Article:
Health and Wellness Minister, Hon. Dr. Christopher Tufton is seeking to recruit nurses, doctors, and other medical personnel as part of his Project CODE CARE, which he says will help clear the elective surgery backlog in the island’s hospitals. During a recent presentation, Tufton noted that since March 2020, many hospitals have had to suspend the standard processing of elective surgeries, which has resulted in the extension of the length of time that persons have to wait for these operations, sometimes up to two years.
An informational flyer from the Jamaica Consulate in NY announces that the Government is seeking to recruit medical staff for Project CODE CARE. Apart from the COVID pandemic, one of the main reasons was the limitation of staff, especially registered nurses, as there has been a migration of large numbers of general and specialist nurses in recent years.
A preliminary survey of hospital waiting times and the number of patients waiting for surgeries in Jamaica was conducted in March 2022.
The findings revealed that more than 7,000 Jamaicans are waiting for operative care.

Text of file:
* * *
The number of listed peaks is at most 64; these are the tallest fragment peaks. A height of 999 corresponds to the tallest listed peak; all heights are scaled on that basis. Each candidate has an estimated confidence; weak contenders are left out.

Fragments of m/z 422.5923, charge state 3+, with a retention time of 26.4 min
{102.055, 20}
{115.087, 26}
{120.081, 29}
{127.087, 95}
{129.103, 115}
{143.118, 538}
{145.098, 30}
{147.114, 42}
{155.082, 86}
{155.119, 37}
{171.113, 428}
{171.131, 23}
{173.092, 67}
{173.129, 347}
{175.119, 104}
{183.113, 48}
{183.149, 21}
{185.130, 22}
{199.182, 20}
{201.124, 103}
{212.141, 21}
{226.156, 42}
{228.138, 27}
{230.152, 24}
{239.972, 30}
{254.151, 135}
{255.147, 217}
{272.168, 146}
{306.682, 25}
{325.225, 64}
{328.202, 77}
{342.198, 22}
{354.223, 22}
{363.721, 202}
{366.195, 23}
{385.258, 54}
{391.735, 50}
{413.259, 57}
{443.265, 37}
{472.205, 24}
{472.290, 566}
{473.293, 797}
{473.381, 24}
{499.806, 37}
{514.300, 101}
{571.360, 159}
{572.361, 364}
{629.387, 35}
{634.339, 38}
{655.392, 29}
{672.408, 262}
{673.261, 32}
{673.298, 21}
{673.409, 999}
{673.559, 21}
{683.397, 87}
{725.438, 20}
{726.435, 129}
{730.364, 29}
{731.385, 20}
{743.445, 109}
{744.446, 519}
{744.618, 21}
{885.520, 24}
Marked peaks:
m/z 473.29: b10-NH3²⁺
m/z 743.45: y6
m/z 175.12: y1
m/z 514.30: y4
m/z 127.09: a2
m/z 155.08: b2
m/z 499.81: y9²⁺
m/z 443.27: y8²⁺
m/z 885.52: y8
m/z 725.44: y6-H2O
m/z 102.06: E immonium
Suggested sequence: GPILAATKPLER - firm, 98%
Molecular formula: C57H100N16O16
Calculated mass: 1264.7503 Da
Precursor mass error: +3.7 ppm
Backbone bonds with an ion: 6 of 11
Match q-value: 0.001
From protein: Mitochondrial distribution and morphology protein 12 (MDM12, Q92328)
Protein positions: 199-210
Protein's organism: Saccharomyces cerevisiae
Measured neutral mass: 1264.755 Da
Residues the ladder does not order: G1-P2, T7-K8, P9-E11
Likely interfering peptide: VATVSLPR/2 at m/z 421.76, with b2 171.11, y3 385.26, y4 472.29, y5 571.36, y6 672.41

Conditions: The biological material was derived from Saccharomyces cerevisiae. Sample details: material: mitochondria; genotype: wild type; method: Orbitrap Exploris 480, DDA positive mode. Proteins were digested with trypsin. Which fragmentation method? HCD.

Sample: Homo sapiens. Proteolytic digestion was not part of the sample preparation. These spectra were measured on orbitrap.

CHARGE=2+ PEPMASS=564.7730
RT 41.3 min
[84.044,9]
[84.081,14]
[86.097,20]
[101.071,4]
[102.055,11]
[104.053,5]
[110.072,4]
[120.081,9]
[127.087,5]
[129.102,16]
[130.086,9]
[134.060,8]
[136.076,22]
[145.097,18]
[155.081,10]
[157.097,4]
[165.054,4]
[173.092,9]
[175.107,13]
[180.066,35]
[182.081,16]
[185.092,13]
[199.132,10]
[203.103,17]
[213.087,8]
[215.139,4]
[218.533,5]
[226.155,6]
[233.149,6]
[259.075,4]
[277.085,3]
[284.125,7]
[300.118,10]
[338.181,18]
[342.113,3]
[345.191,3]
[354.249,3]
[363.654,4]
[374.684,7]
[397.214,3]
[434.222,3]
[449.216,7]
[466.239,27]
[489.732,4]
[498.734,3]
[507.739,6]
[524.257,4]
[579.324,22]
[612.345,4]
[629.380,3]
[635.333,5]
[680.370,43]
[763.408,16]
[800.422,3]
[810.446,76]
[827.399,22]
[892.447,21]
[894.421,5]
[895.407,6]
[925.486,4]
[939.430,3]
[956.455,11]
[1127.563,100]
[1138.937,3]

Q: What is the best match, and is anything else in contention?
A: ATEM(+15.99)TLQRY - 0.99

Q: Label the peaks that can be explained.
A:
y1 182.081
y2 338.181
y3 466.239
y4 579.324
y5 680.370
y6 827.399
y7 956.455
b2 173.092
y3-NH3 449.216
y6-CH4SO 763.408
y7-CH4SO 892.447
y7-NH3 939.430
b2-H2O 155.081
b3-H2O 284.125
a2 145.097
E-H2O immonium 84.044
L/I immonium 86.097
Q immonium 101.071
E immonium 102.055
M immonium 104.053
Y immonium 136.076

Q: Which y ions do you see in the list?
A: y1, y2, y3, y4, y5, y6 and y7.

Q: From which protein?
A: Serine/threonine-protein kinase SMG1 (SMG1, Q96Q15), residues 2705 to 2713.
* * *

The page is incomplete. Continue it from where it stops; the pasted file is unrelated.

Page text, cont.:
The Health Ministry says it introduced Project CODE CARE to ease that stress, with the intended engagement of specialist nurses and support staff in the form of nursing missions to support the local nursing cadre for seven to 14 days. Nursing missions will be engaged utilizing contacts within the Diaspora and other friendly support personnel. Expanding the number of surgical teams through the Project CODE CARE will allow at least 2,000 additional surgeries in hospital facilities. A total of 10 nurses per week will be targeted under Project CODE CARE for 400 nurses assigned for the 12 months of the intervention. The program will target nurses from countries with a high Diaspora presence, such as the United States, Canada, and the United Kingdom.
Nurses to be attracted to the project include:
•Operating Theater Trained Nurses
•Post Anesthetic Care Unit (PACU) Nurses
Details of the program include:
• 7 – 14 days of service to the Jamaican health system
•Air transportation, accommodation, ground transportation and a per diem for their stay on the island, insurance for work in the facilities and their time in the country, Nursing Council Certification, and fee waivers
•Assignment to specific surgical firms for five days at a time to provide support to the different backlog lists
•Two days for relaxation at one of the country’s all-inclusive resorts.
According to the Ministry of Health and Wellness, since 2020, the Public Health system in Jamaica has utilized myriad interventions to manage and curtail the impact of COVID-19.
A vital element of the pandemic response plan is reviewing and enhancing the Infection Prevention and Control Measures for health facilities. These enhanced measures required that, from time to time, services in the health facilities had to be restricted. Thus, elective surgeries were reduced by at least 70% in some cases.
For more information:
Community Relations Officer
Consulate General of Jamaica, NY